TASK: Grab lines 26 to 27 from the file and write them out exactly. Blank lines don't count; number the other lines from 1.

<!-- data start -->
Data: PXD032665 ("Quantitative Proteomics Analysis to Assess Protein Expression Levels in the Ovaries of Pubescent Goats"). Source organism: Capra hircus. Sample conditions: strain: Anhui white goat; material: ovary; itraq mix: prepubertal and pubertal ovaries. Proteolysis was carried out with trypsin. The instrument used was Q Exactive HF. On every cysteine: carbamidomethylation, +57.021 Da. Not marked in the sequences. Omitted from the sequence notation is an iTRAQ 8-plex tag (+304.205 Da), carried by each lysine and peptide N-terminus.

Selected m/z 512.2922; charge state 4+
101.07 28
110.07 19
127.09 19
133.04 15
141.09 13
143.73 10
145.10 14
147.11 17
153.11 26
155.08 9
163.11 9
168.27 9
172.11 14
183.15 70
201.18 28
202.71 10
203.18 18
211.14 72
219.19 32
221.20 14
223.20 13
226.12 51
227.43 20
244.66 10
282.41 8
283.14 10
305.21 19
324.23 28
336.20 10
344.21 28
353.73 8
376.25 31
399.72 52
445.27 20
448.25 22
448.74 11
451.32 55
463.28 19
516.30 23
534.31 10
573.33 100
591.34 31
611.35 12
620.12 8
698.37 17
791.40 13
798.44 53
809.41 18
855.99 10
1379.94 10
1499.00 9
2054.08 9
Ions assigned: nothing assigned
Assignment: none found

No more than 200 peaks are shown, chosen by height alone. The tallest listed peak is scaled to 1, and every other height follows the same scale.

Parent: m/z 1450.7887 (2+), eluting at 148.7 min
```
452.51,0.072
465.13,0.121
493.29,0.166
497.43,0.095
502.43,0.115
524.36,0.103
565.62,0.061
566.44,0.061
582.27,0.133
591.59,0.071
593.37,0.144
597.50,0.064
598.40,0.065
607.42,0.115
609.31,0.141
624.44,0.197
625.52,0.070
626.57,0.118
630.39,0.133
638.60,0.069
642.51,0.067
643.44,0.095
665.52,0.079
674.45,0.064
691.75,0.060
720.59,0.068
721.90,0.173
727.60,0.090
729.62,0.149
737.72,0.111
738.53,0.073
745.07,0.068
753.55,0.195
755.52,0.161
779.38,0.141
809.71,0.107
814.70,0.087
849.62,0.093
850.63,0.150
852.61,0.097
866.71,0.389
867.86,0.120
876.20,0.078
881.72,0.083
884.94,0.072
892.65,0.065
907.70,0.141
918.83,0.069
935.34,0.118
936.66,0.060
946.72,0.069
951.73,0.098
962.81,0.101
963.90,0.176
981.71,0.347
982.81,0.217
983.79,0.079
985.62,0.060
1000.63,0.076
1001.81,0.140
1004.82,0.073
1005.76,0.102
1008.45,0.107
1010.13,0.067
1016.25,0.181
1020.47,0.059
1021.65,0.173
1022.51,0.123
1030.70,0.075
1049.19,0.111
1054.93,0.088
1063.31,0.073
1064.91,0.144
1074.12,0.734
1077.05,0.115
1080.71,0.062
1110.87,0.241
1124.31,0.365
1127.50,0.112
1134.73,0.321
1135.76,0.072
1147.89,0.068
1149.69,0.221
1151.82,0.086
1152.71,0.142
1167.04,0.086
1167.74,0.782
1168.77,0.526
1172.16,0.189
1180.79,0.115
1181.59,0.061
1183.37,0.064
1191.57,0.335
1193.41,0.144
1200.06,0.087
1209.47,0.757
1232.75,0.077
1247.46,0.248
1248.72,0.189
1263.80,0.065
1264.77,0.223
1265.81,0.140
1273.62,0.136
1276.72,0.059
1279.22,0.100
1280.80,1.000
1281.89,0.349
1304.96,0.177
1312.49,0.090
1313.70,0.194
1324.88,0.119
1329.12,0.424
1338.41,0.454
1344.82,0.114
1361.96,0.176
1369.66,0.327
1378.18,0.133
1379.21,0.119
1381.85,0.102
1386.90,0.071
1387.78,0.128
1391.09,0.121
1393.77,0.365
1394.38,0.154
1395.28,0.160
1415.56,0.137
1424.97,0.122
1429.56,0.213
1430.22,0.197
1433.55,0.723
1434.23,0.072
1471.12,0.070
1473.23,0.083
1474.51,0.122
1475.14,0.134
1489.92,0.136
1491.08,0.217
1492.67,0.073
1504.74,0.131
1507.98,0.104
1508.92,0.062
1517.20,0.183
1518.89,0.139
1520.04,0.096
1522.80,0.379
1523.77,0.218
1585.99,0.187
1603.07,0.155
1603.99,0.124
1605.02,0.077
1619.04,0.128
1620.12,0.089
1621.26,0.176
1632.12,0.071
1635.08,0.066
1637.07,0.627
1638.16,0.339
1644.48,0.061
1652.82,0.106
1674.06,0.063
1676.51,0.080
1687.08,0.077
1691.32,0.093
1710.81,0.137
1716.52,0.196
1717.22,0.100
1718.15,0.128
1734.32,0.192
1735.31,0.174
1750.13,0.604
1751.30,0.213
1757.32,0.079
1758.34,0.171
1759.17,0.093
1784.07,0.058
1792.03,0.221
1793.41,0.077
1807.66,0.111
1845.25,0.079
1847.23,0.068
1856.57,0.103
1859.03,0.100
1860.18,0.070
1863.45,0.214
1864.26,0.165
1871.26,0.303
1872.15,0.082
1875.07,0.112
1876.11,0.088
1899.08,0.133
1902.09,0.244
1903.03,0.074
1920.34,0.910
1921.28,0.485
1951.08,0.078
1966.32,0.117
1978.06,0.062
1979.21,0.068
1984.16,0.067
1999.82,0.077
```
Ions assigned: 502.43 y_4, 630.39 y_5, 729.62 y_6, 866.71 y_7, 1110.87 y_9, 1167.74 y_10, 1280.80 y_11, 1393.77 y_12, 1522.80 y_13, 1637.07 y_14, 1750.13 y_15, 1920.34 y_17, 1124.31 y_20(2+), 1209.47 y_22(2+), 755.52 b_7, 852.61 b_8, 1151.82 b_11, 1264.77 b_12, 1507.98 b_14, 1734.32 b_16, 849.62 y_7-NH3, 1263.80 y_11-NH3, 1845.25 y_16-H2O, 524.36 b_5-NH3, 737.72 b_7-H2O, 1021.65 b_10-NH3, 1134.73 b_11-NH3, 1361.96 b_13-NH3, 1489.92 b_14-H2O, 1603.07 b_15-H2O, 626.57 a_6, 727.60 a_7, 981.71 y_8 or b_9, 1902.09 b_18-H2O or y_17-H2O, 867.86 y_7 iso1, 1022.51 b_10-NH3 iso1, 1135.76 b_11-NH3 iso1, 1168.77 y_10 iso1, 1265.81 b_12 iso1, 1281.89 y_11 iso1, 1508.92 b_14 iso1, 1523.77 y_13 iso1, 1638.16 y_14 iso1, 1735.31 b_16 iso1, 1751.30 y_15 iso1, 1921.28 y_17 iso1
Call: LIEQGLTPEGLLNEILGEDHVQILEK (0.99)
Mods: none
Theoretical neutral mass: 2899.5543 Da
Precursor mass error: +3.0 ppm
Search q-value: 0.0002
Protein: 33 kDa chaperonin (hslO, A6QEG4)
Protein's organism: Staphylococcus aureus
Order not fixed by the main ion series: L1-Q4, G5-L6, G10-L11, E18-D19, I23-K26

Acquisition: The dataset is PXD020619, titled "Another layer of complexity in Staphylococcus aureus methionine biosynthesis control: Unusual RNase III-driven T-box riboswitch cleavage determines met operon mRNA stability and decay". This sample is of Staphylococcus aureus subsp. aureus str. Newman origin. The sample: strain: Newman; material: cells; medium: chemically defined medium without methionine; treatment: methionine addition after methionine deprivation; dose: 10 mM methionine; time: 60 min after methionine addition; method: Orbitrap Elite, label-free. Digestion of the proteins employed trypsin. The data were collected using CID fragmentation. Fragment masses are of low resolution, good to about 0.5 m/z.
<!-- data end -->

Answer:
244.66 10
282.41 8